On a recent trip to Snoqualmie Falls via the backroads east of Yelm and McKenna, I noticed a large number of yard signs strongly critical of the prospective development of a major commercial airport in this remote, rustic area of Pierce County, some 60 miles from Seattle.
Similar opposition to such a development is rife around Toledo and in Thurston
County. While there is a general consensus that a new airport eventually will be needed to supplement Sea-Tac and Portland-PDX, it’s always “not in my back yard.”
Fortunately, there may be a worthwhile alternative to an entirely new facility on a greenfield site far from population centers. This would be to adapt McChord Field at Joint Base Lewis-McChord for civilian use.
Right off the bat, it is obvious that McChord would have several advantages in this regard that could not possibly be equaled by any other potential site. The field has excellent proximity to Seattle, Tacoma and Olympia, and its access to Interstate 5 and to Amtrak could hardly be better.
But could the U.S. Air Force Base stationed there be closed and its assets redeployed elsewhere without harming national security, and, if so, is McChord large enough for adaptation and expansion?
Since the waning of the Cold War in the late 1980s, over 350 U.S. military bases have been closed, apparently without weakening our defense posture. Clearly, military facilities and assets are shuffled about on a regular basis.
Indeed, no less than Dick Cheney, the secretary of defense to George H.W. Bush, proposed
the closure of Naval Air Station Whidbey Island in 1991 and the redeployment of its aircraft to NAS Lemoore in central California. Political opposition shot down this initiative.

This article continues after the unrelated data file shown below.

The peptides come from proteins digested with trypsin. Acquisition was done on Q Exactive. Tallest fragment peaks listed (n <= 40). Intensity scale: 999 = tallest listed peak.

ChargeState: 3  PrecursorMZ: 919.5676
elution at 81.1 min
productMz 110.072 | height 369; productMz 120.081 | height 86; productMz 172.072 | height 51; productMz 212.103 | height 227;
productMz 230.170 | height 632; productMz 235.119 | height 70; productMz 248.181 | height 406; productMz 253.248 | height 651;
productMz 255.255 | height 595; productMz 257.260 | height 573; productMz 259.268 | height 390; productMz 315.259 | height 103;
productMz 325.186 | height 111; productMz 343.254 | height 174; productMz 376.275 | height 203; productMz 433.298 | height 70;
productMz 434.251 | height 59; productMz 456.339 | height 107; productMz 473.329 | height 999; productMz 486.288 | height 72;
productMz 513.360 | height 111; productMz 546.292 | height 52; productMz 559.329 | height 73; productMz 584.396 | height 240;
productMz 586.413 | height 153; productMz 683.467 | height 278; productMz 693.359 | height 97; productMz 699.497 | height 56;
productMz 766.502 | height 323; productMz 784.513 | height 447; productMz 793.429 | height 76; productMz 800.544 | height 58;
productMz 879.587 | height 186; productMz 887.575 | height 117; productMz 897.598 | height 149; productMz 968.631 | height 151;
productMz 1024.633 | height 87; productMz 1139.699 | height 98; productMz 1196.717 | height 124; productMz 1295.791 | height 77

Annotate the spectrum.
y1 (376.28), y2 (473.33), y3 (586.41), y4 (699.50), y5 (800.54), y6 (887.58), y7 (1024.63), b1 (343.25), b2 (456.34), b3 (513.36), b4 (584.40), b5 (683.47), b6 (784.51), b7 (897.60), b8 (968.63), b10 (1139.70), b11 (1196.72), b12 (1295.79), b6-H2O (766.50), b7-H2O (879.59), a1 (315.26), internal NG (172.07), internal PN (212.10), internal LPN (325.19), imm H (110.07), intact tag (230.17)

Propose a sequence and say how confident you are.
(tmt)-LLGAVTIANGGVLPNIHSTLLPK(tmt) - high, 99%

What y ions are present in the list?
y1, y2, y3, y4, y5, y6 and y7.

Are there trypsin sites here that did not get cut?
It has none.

McChord’s primary function is as home base for the 62nd Airlift Wing, comprised of 40 Boeing C-17 Globemaster III cargo planes. According to the official website, the 62nd’s “mission is to execute global airlift.”
In other words, the 62nd’s emphasis does not have a narrow geographical specificity, such as, say, the defense of the Puget Sound region. Its operations likely could be conducted elsewhere, perhaps at Travis AFB in California, which already is a base for C-17s.
Frankly, if Whidbey could have been shuttered, why not McChord?
As regards current capacity, McChord has two runways. The longer of these, at 10,108 feet, compares favorably with Everett-Paine Field’s 9,010, and is longer than most of the airstrips at Sea-Tac and at PDX.
In land area, McChord is even more promising. Its 3,712 acres significantly outsize the 1,315 of Paine, the 2,500 of Sea-Tac, the 3,000 of PDX, and even the 3,500 of Los Angeles-LAX, which in terms of destination visitors is the busiest airport in the world.
Airport development is never a cakewalk. Skeptics, no doubt, would cast a thousand criticisms at this idea, some of which may have merit.
But does anyone really believe that it would be less disruptive, less controversial, more convenient and more cost effective to develop a greenfield site deep in the outback?